In Singapore, construction is going on in many new condominium projects. The new condo payment schedule will come into effect from July 1st, 2018.
The PPS applies to properties still under construction, also known as Buildings Under Construction (BUC). It refers to paying by instalments, which are typically five to ten per cent.
It’s a slightly different way of doing things than paying for the whole condo unit at one go. To earn interest on the payment you have made on your condo unit, you have to pay a certain percentage of it every month. The payments are not consecutive and they depend on how much progress your condo unit has made.
For example, if your condo unit is 90% complete when you make the first payment, then that first payment will be a 12% interest rate (or 6% after 1 year). If it is 90% complete when you make the second payment, then that second payment will be at a 3%. If it is 50% complete when you make the third payment (or any later payments), then that third or any later payments will be at 2%, while so-called “gap payments” (paying as late as possible) will be paid at 0%.
If your condo unit was already 80% complete when you make your first payment (i.e., if it has already reached 80% completion), then that first payment would be just 4%. If it was already 70% completion when you make your second one (i.e., if it has already reached 70% completion), then that second one would be 5%, etc., up until the last one where for example if the condo unit had reached 75% completion at time of final repayment but was already less than 75% completion when you make your last repayment, then that last repayment would be just 2%.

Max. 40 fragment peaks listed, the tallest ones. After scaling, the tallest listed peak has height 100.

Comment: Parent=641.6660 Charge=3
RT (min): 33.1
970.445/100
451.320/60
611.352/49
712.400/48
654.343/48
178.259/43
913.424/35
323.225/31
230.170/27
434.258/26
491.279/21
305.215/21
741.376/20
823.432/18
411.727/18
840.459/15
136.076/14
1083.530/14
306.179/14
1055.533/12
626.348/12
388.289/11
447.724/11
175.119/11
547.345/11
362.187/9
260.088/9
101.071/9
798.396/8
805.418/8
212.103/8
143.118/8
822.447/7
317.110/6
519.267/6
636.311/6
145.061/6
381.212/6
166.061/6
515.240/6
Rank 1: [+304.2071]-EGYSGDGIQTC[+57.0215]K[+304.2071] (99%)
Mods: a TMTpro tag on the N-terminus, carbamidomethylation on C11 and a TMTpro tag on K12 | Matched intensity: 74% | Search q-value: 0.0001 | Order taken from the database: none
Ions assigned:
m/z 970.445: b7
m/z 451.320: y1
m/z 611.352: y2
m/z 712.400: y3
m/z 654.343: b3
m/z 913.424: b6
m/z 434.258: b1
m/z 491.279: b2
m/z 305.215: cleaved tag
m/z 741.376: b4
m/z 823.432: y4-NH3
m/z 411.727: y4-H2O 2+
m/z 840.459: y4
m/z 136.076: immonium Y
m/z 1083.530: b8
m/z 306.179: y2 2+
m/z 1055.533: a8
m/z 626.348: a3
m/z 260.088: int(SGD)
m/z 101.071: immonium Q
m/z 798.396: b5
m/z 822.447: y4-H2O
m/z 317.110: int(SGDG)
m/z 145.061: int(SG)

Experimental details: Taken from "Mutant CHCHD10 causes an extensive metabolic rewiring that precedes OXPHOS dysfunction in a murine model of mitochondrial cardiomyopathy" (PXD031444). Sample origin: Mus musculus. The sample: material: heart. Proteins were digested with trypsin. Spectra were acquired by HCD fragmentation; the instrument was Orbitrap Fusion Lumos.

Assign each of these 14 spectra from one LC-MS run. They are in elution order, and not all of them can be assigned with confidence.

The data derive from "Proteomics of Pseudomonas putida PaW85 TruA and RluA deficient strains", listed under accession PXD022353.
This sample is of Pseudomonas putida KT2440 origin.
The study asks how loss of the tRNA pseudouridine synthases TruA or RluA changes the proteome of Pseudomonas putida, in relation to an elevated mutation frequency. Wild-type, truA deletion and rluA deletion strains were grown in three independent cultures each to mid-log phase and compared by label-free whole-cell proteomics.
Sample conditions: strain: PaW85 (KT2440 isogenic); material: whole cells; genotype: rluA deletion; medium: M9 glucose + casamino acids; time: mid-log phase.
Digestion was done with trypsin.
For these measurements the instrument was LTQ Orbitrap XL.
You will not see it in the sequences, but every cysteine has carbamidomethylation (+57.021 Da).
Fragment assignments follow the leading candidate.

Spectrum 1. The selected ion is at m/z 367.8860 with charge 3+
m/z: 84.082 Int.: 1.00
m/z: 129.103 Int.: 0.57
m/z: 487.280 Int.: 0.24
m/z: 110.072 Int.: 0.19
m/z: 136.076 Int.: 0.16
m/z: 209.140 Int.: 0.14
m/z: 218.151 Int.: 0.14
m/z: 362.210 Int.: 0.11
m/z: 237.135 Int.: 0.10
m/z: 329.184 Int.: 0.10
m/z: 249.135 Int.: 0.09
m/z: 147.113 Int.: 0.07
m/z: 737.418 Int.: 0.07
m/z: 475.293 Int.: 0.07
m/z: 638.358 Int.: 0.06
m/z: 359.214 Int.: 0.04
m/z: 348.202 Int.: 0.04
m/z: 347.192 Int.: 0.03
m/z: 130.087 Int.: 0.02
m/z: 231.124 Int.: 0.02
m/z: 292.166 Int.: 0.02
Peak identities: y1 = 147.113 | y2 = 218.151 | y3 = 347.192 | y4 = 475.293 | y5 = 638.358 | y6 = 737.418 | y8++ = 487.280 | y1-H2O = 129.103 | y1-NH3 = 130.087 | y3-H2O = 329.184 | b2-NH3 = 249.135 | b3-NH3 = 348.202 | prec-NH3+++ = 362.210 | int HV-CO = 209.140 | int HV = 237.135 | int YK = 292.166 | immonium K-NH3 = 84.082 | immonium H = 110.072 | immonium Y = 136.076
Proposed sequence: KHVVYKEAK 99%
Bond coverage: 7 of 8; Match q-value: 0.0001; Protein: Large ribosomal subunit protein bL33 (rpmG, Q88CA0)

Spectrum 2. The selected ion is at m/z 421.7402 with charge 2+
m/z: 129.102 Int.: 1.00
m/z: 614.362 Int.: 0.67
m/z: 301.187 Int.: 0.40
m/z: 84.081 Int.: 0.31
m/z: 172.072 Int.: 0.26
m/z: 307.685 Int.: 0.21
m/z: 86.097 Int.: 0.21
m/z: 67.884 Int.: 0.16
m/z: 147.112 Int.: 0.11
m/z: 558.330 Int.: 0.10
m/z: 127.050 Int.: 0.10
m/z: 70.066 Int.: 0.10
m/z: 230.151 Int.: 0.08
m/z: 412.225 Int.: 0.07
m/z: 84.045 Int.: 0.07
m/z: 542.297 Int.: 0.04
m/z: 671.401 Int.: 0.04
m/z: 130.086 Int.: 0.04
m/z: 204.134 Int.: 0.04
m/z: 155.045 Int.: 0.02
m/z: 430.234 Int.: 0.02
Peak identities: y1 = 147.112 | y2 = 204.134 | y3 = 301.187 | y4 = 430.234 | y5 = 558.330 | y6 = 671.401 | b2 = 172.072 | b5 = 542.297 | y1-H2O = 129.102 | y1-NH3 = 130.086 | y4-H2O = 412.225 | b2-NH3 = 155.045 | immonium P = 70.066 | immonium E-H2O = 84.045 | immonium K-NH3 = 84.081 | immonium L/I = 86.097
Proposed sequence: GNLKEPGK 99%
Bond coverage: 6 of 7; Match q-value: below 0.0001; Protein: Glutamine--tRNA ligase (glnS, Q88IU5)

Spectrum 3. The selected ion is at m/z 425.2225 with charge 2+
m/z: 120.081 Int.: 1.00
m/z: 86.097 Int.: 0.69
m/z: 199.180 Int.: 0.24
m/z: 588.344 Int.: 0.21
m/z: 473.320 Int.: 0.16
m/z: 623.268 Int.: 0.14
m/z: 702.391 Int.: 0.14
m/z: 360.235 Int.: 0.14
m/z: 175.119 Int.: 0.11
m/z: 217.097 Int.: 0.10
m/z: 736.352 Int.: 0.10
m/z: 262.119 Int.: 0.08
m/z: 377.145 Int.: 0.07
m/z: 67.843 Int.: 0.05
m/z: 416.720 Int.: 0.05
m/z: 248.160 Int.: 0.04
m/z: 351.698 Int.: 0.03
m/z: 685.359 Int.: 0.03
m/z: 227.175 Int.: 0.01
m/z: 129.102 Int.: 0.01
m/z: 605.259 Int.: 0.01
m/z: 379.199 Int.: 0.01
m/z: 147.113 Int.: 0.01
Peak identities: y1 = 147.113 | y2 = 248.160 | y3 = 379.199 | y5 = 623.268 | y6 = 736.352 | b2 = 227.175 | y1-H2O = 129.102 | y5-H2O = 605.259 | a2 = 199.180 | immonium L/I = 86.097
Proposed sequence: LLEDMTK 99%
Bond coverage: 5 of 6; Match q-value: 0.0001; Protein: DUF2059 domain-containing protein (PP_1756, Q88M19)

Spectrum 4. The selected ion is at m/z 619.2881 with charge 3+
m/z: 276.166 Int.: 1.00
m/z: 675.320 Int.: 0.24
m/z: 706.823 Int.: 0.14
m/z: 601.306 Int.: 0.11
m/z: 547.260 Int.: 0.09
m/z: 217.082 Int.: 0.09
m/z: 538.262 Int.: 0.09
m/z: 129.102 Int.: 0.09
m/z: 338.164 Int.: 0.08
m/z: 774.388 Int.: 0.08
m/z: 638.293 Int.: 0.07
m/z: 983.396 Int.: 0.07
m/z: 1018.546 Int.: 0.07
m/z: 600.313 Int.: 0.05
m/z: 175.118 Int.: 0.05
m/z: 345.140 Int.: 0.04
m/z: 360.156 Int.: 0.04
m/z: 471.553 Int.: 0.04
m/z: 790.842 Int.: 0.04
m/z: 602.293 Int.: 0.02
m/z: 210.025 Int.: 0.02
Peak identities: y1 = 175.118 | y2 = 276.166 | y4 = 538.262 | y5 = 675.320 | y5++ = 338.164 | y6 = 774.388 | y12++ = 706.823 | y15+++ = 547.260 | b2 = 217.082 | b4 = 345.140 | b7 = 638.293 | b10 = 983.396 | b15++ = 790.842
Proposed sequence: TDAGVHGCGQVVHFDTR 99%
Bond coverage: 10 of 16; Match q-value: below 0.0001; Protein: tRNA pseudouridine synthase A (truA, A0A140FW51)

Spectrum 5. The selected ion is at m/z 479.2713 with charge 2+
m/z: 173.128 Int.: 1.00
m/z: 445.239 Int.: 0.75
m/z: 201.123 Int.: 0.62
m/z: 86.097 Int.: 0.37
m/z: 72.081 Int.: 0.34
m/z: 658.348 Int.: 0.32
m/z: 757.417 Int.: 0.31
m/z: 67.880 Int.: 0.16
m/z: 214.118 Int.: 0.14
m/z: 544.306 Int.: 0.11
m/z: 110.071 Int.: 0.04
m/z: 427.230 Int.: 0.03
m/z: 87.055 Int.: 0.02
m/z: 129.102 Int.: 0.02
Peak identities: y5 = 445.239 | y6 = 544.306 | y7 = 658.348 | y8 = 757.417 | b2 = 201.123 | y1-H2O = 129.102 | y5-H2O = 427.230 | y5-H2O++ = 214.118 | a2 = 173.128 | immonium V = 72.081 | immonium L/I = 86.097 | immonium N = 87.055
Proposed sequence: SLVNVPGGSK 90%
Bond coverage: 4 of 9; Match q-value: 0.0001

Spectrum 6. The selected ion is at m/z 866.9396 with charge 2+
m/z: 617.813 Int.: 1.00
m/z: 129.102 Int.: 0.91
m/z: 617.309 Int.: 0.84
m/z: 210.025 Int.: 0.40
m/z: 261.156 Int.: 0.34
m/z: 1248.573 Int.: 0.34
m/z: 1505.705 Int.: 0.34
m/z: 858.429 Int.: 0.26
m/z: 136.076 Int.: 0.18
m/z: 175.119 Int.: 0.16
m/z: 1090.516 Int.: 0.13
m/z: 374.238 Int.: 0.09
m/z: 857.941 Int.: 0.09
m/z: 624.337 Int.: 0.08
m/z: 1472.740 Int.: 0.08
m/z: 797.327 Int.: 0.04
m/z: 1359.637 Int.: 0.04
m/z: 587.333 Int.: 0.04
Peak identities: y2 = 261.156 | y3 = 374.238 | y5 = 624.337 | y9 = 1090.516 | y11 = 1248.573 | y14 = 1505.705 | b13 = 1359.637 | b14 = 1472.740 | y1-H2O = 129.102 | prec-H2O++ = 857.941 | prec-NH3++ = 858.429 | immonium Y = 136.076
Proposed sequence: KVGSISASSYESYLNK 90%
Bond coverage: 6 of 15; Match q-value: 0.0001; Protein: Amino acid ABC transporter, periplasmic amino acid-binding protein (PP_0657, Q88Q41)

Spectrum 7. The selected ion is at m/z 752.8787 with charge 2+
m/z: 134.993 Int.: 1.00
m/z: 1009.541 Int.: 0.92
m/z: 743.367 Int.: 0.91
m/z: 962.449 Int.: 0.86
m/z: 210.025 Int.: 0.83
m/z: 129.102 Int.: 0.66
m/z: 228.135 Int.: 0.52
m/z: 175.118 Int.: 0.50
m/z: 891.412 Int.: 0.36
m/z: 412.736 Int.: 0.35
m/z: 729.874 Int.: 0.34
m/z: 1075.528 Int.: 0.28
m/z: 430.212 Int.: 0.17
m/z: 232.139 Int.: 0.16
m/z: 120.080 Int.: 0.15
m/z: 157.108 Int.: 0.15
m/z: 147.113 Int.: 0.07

What is Progressive Payment Scheme (PPS)?
It’s a good thing that the PPS does not apply to new condos that are under construction, as the PPS can be quite confusing for buyers. Even though at the end of this article, I will state that it applies to all new condos under development.
However, it is important to note that a new condo built after 31 March 2016 (the date of PPS) will not be subject to the PPS. That is because construction is still ongoing and would need to be completed before 31 March 2017.
Here’s a quick overview on what exactly the PPS is:
The payment schedule – You pay by instalments. The payment period – It varies depending on your property size and whether you’re paying by instalments or lump sums. The amount due – It varies depending on your property size and whether you’re paying by instalments or lump sums.
The difference between instalment payments and lump sum payments – You may also get different amounts in each instalment payment depending on your property size and whether you’re paying by instalments or lump sums. The difference between monthly payments and quarterly payments – You may also get different amounts in each monthly payment depending on your property size and whether you’re paying by monthly payments or quarterly payments. The meaning of “2018” – Since 31 March 2018, homes built before 31 March 2017 are no longer subject to the PP (Payment Per Square Foot). So if you have an apartment built before last year, it means you don’t have to pay any PPF (Paying per Square Foot). If you have a home built since last year, then it is subject to the PPF (Payment per Square Foot) so we need to make sure we are using our building code correctly here!
For those who don’t know, PPF stands for Paying per Square Foot but let me clarify once again: